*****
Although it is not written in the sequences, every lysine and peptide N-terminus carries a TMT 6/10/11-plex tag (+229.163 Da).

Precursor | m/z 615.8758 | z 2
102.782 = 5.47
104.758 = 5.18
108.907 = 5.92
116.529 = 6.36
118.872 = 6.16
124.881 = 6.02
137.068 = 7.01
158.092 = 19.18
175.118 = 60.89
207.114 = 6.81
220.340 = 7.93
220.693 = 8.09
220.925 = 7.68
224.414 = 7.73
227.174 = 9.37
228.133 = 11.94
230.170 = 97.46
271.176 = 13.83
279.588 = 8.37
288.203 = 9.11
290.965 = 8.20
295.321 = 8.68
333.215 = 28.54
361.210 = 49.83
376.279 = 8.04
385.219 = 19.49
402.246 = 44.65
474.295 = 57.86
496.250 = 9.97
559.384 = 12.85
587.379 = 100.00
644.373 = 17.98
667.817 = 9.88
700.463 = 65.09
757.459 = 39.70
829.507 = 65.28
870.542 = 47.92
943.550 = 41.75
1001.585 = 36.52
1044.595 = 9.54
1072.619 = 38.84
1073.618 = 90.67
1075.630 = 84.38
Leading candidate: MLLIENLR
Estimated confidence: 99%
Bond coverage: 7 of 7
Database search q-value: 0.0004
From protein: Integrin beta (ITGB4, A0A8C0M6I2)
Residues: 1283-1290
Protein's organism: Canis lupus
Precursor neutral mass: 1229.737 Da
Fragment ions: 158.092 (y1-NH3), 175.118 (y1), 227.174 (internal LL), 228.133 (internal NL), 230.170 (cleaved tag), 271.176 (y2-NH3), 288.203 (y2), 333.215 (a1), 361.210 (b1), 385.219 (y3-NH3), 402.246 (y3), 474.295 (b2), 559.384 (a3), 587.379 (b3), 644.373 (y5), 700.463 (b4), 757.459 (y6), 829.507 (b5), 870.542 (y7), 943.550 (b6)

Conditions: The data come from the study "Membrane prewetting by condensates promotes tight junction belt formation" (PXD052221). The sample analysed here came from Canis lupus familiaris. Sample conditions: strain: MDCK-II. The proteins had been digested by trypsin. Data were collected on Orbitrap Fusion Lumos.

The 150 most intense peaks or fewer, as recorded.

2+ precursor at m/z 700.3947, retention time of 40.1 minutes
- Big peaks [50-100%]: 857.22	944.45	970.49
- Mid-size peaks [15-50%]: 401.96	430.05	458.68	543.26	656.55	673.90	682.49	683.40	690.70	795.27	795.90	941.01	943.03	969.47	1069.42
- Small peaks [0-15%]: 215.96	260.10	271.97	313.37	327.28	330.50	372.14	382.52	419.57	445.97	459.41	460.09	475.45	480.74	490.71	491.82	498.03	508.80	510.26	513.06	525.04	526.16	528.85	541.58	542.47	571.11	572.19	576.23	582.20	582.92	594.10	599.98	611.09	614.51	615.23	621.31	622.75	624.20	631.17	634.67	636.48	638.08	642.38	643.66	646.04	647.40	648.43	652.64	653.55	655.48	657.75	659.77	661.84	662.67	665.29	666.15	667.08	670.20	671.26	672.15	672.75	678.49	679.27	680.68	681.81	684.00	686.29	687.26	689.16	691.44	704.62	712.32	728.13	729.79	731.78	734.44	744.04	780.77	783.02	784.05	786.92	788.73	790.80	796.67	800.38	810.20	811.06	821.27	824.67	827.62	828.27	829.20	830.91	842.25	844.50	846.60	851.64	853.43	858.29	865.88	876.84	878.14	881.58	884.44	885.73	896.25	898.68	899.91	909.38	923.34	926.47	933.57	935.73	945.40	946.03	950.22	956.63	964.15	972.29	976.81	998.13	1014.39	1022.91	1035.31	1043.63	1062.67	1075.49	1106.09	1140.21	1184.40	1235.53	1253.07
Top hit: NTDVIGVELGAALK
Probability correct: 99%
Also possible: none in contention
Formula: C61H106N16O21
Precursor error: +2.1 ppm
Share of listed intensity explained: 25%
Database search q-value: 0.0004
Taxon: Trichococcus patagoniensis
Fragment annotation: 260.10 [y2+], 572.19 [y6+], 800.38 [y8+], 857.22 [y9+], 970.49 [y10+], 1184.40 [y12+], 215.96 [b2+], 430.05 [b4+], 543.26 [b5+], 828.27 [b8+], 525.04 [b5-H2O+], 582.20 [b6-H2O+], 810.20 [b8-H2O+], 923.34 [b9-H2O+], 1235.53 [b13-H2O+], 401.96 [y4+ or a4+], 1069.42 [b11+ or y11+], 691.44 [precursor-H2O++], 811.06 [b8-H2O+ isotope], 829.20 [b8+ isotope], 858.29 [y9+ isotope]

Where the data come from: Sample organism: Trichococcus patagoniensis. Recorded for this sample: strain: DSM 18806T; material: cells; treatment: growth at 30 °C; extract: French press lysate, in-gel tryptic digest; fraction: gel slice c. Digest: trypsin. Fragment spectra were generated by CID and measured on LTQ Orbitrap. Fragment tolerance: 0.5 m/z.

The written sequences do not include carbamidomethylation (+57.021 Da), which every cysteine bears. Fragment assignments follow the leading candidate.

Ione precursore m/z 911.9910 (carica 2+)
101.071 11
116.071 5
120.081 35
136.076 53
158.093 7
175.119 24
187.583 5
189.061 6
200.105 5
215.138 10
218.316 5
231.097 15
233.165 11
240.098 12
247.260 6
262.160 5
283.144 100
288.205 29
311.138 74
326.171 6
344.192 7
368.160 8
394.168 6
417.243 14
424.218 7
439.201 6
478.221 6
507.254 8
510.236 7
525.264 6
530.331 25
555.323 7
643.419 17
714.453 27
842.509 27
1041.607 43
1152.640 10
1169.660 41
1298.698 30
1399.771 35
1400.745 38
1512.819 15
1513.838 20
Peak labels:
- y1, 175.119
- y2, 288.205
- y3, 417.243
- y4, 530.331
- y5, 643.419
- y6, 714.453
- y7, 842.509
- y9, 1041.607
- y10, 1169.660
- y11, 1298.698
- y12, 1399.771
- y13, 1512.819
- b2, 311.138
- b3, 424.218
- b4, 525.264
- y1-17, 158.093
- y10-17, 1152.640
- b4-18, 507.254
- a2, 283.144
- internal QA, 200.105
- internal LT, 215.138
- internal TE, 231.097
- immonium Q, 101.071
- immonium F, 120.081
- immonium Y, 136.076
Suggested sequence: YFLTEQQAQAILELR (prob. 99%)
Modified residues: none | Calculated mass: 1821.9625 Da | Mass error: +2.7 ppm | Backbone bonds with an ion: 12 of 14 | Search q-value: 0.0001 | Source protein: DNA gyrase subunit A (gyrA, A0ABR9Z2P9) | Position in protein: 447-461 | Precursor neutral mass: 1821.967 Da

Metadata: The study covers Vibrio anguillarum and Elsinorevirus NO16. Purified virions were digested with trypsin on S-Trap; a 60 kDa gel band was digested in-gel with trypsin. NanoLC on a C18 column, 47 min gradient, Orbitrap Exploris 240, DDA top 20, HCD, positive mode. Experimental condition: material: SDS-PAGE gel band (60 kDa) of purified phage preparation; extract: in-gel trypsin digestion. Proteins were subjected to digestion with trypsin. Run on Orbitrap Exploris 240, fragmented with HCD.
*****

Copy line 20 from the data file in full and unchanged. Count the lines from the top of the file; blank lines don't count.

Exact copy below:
271.176 = 13.83